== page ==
Holidays are all very well, but the things that really make life worth living can only be done at home. For example:
10: Get a babysitter in
Even after parenthood, some pitiful semblance of life continues. There are, for example, at least three evenings every year on which you’re obliged to squeeze yourself into something uncomfortable and go out for a nice meal*. As long as you remain relatively close to home all you need to do is book a restaurant and find a local teenager who is willing to find a window in their busy schedule of happy slapping and self-harm so they can come round and look after your precious progeny. All it’s going to cost you is the price of the meal, a couple of taxis, five quid an hour for the babysitter and an eye-watering surprise the next time you get a telephone bill. Try the same trick on holiday, the local teens will laugh in your face.
9: Go to the pictures
Holiday time might seem like the ideal opportunity to settle back and watch two and a half hours of delightfully sweary Tarantino nonsense. But of course we can’t: For a start off if you watch films in other countries they will almost invariably have been dubbed into some comically inaccessible language like French or something. Failing that they will have two lines of subtitles emblazoned across the very area at the bottom of the screen where one might normally hope to see the nipples of a promising young actress. Disappointing for many male cineastes, as well as a good proportion of female viewers of a certain stripe.
8: Listen to the wireless
Now, there’s no News Quiz on French radio. There’s not even a Now Show. I have no idea what the French (or the Spanish or the Italians for that matter) do with their bright young men but they certainly aren’t giving them jobs writing topical sketch shows for national speech-based radio stations. If you’re planning on doing any driving, ironing, or general slacking about in your holiday fortnight make you sure you do it somewhere that gets Radio Two, at the very least.
7: Have a nice cup of tea
The essential point about tea is that no matter what so-called ‘historians’ will tell you it’s a British drink. Ask an American to make you a cup of tea and even after you have negotiated your way through a bewildering choice of ‘erb tinctures and described the kind of drink you would like you will be presented with a greyish liquid capped with a thin slick of scum and, as if that were not bad enough, the tea-bag will be cohabiting with the milk in an entirely unnatural fashion. Every British schoolchild knows that the bag shall not lie down with the milk – yea, even in the tea of old ladies it is an abomination.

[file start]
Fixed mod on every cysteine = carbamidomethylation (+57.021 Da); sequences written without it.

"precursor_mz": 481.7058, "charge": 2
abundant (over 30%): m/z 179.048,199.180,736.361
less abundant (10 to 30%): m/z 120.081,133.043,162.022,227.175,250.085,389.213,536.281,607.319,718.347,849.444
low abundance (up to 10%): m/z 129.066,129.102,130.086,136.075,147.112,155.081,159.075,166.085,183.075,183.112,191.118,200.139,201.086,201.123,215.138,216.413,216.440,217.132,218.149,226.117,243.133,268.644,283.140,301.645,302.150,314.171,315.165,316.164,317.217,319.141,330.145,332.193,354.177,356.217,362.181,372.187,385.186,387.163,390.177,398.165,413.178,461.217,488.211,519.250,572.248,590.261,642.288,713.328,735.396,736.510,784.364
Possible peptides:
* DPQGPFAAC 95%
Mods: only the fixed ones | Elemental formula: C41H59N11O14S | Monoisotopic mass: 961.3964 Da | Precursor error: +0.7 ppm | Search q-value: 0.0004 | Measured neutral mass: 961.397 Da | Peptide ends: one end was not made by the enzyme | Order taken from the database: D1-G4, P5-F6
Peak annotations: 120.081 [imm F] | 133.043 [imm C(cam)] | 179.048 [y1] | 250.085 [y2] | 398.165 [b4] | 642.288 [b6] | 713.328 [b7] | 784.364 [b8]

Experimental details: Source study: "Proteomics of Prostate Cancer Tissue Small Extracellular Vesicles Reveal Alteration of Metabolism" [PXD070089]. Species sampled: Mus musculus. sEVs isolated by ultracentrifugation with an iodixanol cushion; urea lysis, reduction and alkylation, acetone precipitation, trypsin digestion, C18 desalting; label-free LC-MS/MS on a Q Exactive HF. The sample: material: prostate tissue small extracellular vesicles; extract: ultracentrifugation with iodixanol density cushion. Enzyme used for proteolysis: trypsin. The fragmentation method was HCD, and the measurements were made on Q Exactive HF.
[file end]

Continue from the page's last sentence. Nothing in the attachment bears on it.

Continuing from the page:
6: Drink tap water
Blame the French. Everybody does. For everything. Especially though, for those astoundingly expensive bottles of a substance which routinely falls from the sky and one might therefore reasonably expect to get for free. Evian, Vittel, Perrier: Generally packed in plastic bottles that leach poisonous antimony into their contents at a rate that would terrify any homeopath. And, indeed, most astrologers. The British, for all their self-proclaimed faults, can deliver a nice glass of water to your tap whenever you fancy it. Hosepipe bans permitting.
5: Have a lie-in
One of the greatest pleasures known to the working man (and even a few working women) the lie-in is generally confined to one weekend morning – typically a Sunday to commemorate Our Lord’s well-deserved, although disappointingly newspaperless, lie-in after that very first working week. On holiday though there will always be some oddball insisting on visiting some ghastly monument. The one time you can afford a lie-in will be the one time you can’t get one.
4: Waste a night on the Playstation
It’s not uncommon for the wives of Playstation aficionadi to view their husbands’ enthusiasm with disapproval.. This would be a mistake: Games consoles have been ‘proven’ by ‘experts’ to sharpen up reaction time and contribute to much later bed-times which means that the woman of the house is rarely troubled for anything untoward in the nightie area. There’s no such guarantee of an undisturbed sleep in an Andalucian chalet farm.
3: Wear your Comfy trousers
Everybody has a pair of Sunday trousers. Until about age 30 both sexes tend to favour some sporty tracksuit bottoms, even though the only sport that these particular examples would be appropriate for is competitive eating. Once we reach child-bearing age gender preference in Sunday trouser becomes more evident, with expectant fathers plumping for something in a fustian to suggest stability while their spouses stay with the trackies but upgrade to velour for that ‘Primrose Hill Set’ look. After all, you never know when Meg and Sadie are going to pop round in their Britpop Tardis. Thing is, no-one packs their Sunday trousers. And that’s why they can never get a proper rest on holiday.
2: Watch proper telly
Of course foreign telly is rubbish. That’s a given. Let’s not even mention non-English-speaking telly. That would be like shooting fish in a deep fat fryer.
1: Take drugs
Everybody takes drugs these days. Even dustmen. Especially dustmen, in fact. So when they go on holiday, they might reasonably expect to unwind a little further (after all, they don’t have to get up in the morning and the most common side effect of drug abuse is an aversion to alarm clocks) – Except they can’t. The downside of taking drugs for fun is the obligation it confers upon one to enter into commercial transactions with petty criminals. It’s easy enough to spot a British drugs retailer, they all wear those special hats, but overseas it’s a longer, less amusing story.